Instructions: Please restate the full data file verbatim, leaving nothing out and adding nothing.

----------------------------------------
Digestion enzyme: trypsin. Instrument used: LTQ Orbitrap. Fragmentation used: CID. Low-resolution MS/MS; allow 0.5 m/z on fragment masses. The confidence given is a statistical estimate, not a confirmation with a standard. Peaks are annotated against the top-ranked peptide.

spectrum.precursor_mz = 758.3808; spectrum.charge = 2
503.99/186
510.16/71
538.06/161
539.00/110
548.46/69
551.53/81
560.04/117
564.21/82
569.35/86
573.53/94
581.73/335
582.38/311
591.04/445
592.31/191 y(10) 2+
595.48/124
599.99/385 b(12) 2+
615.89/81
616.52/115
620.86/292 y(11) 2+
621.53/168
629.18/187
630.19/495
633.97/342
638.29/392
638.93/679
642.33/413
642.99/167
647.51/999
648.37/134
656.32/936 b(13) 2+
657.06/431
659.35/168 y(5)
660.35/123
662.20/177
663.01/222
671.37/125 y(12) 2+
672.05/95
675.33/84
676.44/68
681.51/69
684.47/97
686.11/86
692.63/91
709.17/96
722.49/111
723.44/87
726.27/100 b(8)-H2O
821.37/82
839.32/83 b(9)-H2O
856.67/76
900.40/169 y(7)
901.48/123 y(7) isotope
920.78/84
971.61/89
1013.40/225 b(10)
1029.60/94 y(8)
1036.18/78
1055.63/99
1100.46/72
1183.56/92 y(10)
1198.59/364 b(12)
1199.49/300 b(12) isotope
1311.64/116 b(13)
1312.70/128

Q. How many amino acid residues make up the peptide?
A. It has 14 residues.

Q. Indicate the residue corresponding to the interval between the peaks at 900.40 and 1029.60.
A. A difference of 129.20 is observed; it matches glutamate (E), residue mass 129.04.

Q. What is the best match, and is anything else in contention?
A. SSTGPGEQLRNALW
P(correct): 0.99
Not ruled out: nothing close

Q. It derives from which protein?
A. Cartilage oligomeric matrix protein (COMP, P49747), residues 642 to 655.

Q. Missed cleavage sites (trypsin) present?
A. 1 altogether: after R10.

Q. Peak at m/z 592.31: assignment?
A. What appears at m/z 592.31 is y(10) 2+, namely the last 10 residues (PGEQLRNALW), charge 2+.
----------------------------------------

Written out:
Digestion enzyme: trypsin. Instrument used: LTQ Orbitrap. Fragmentation used: CID. Low-resolution MS/MS; allow 0.5 m/z on fragment masses. The confidence given is a statistical estimate, not a confirmation with a standard. Peaks are annotated against the top-ranked peptide.

spectrum.precursor_mz = 758.3808; spectrum.charge = 2
503.99/186
510.16/71
538.06/161
539.00/110
548.46/69
551.53/81
560.04/117
564.21/82
569.35/86
573.53/94
581.73/335
582.38/311
591.04/445
592.31/191 y(10) 2+
595.48/124
599.99/385 b(12) 2+
615.89/81
616.52/115
620.86/292 y(11) 2+
621.53/168
629.18/187
630.19/495
633.97/342
638.29/392
638.93/679
642.33/413
642.99/167
647.51/999
648.37/134
656.32/936 b(13) 2+
657.06/431
659.35/168 y(5)
660.35/123
662.20/177
663.01/222
671.37/125 y(12) 2+
672.05/95
675.33/84
676.44/68
681.51/69
684.47/97
686.11/86
692.63/91
709.17/96
722.49/111
723.44/87
726.27/100 b(8)-H2O
821.37/82
839.32/83 b(9)-H2O
856.67/76
900.40/169 y(7)
901.48/123 y(7) isotope
920.78/84
971.61/89
1013.40/225 b(10)
1029.60/94 y(8)
1036.18/78
1055.63/99
1100.46/72
1183.56/92 y(10)
1198.59/364 b(12)
1199.49/300 b(12) isotope
1311.64/116 b(13)
1312.70/128

Q. How many amino acid residues make up the peptide?
A. It has 14 residues.

Q. Indicate the residue corresponding to the interval between the peaks at 900.40 and 1029.60.
A. A difference of 129.20 is observed; it matches glutamate (E), residue mass 129.04.

Q. What is the best match, and is anything else in contention?
A. SSTGPGEQLRNALW
P(correct): 0.99
Not ruled out: nothing close

Q. It derives from which protein?
A. Cartilage oligomeric matrix protein (COMP, P49747), residues 642 to 655.

Q. Missed cleavage sites (trypsin) present?
A. 1 altogether: after R10.

Q. Peak at m/z 592.31: assignment?
A. What appears at m/z 592.31 is y(10) 2+, namely the last 10 residues (PGEQLRNALW), charge 2+.